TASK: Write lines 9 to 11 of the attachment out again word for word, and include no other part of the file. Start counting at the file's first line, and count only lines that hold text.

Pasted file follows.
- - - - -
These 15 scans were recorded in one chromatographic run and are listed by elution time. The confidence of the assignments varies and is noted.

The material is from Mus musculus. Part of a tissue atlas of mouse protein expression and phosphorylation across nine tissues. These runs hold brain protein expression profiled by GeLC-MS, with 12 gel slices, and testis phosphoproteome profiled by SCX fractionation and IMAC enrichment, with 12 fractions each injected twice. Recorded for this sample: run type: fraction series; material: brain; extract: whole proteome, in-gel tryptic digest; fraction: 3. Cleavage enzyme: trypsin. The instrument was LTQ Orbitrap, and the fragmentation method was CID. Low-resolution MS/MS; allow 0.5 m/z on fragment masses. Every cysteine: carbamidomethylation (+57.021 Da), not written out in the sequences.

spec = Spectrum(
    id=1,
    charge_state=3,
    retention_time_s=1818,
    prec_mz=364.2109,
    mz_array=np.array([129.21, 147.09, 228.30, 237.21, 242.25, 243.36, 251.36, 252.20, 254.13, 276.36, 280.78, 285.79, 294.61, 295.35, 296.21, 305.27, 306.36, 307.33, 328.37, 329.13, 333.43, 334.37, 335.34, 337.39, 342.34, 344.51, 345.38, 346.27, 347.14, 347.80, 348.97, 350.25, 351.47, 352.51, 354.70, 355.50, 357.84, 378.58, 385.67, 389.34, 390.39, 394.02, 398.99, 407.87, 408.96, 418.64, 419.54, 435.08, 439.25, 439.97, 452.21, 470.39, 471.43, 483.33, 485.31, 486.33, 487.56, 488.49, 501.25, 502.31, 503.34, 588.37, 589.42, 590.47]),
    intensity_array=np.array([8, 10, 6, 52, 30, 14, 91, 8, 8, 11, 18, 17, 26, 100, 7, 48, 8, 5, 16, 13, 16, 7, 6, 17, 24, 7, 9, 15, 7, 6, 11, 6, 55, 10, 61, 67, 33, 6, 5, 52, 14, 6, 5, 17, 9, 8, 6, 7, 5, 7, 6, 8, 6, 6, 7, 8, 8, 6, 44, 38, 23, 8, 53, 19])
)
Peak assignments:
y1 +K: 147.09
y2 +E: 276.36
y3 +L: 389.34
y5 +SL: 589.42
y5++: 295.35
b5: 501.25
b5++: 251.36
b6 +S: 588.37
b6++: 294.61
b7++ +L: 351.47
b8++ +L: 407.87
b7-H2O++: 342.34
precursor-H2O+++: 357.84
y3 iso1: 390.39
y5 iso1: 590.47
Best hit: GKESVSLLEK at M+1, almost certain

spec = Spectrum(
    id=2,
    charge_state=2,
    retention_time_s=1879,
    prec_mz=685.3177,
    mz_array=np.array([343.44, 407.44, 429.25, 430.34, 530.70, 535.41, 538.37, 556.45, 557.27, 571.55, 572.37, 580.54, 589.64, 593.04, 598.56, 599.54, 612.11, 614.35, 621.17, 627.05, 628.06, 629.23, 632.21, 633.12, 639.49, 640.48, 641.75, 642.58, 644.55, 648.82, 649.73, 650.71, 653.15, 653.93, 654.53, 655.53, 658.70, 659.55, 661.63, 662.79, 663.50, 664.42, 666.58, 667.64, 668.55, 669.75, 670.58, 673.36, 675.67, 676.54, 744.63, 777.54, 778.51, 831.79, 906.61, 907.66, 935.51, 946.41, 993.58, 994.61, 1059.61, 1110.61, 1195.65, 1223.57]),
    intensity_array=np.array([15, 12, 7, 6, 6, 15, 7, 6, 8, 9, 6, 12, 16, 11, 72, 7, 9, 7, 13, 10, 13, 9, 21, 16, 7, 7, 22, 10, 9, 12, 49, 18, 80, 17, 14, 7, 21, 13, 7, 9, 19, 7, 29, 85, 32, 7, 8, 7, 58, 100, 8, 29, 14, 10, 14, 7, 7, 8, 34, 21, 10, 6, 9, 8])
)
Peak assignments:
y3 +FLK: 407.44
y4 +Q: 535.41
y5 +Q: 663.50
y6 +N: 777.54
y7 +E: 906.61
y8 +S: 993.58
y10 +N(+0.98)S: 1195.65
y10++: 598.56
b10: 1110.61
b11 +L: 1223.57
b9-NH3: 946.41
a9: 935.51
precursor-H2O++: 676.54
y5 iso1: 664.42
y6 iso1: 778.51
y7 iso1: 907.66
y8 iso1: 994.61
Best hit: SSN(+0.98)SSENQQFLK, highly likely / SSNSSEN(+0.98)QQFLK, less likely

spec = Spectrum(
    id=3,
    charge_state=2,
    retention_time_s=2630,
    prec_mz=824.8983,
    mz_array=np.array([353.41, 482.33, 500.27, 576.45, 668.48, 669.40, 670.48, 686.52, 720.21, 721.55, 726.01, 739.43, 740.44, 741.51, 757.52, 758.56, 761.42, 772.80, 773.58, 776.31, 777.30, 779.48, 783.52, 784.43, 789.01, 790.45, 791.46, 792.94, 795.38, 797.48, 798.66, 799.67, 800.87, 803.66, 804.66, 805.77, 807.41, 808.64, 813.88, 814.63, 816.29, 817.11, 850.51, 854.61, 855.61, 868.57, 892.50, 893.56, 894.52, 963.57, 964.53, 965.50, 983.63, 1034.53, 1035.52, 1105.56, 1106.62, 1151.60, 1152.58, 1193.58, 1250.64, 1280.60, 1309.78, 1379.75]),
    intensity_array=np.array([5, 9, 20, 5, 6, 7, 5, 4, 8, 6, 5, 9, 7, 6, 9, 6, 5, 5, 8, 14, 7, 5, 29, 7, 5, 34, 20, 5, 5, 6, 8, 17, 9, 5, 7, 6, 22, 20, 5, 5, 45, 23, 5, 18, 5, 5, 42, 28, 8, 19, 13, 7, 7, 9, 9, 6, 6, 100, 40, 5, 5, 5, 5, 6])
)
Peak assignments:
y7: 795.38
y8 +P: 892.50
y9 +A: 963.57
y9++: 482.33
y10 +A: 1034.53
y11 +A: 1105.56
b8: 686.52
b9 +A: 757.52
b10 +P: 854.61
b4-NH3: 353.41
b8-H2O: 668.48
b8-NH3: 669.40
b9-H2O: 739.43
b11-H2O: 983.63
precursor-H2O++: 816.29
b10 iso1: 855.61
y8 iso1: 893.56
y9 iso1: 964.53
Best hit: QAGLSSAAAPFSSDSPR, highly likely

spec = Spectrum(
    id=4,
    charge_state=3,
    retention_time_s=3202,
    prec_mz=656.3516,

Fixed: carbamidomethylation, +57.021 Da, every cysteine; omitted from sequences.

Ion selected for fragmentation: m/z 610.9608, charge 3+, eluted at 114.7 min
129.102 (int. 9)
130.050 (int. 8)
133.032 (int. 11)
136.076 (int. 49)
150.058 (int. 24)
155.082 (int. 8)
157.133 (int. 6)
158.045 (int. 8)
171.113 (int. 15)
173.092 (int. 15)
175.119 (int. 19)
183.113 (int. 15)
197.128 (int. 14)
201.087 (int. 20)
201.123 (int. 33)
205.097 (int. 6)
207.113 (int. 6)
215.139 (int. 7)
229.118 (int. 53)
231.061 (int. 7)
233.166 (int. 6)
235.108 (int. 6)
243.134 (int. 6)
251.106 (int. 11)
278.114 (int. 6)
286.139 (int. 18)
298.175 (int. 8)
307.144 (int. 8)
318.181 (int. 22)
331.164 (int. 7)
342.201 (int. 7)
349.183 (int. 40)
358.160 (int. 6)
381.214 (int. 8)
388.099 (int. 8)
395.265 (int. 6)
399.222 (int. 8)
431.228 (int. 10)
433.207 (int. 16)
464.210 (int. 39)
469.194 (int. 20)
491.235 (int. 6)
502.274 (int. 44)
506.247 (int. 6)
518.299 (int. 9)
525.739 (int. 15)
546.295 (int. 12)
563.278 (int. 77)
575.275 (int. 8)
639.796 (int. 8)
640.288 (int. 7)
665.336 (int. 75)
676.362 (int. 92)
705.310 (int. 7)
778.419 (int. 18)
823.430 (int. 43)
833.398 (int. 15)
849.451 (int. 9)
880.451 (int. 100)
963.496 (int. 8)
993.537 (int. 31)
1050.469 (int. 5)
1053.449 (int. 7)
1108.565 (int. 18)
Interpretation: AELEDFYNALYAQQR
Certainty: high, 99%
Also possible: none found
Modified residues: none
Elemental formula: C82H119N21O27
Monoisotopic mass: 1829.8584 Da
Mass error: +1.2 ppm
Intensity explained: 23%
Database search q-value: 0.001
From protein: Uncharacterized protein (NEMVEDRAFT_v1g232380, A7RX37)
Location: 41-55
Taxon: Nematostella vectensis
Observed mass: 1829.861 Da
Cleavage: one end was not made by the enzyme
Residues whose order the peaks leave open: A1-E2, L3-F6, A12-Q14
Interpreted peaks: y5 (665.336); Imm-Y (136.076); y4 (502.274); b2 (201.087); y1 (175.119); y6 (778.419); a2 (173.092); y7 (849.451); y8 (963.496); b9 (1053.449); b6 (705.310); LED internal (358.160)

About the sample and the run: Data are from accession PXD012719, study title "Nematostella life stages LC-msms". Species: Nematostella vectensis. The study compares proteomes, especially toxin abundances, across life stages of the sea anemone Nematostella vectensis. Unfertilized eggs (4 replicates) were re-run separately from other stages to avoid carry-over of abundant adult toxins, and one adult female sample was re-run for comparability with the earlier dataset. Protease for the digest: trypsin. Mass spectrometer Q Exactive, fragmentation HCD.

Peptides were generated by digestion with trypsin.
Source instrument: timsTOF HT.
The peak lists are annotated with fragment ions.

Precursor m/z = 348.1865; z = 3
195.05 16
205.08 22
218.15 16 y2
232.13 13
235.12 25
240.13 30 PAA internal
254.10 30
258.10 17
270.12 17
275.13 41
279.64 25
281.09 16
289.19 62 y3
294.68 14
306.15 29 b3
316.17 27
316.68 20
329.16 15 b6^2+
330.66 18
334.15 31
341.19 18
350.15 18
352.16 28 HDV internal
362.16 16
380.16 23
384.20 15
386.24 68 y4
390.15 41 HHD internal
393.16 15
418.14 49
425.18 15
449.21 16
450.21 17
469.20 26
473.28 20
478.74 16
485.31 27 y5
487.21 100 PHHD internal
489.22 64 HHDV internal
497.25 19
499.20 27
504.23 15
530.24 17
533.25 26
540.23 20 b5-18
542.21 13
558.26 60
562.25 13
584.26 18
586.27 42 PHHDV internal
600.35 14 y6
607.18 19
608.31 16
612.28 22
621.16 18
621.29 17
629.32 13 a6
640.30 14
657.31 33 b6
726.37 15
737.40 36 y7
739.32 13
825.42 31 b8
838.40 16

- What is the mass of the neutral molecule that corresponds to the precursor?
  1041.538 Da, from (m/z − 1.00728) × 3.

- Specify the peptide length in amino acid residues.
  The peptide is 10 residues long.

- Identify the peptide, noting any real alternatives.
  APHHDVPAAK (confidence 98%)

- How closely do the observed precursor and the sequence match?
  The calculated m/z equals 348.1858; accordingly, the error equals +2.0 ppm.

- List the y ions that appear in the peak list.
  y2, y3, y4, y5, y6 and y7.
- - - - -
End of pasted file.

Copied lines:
    intensity_array=np.array([8, 10, 6, 52, 30, 14, 91, 8, 8, 11, 18, 17, 26, 100, 7, 48, 8, 5, 16, 13, 16, 7, 6, 17, 24, 7, 9, 15, 7, 6, 11, 6, 55, 10, 61, 67, 33, 6, 5, 52, 14, 6, 5, 17, 9, 8, 6, 7, 5, 7, 6, 8, 6, 6, 7, 8, 8, 6, 44, 38, 23, 8, 53, 19])
)
Peak assignments: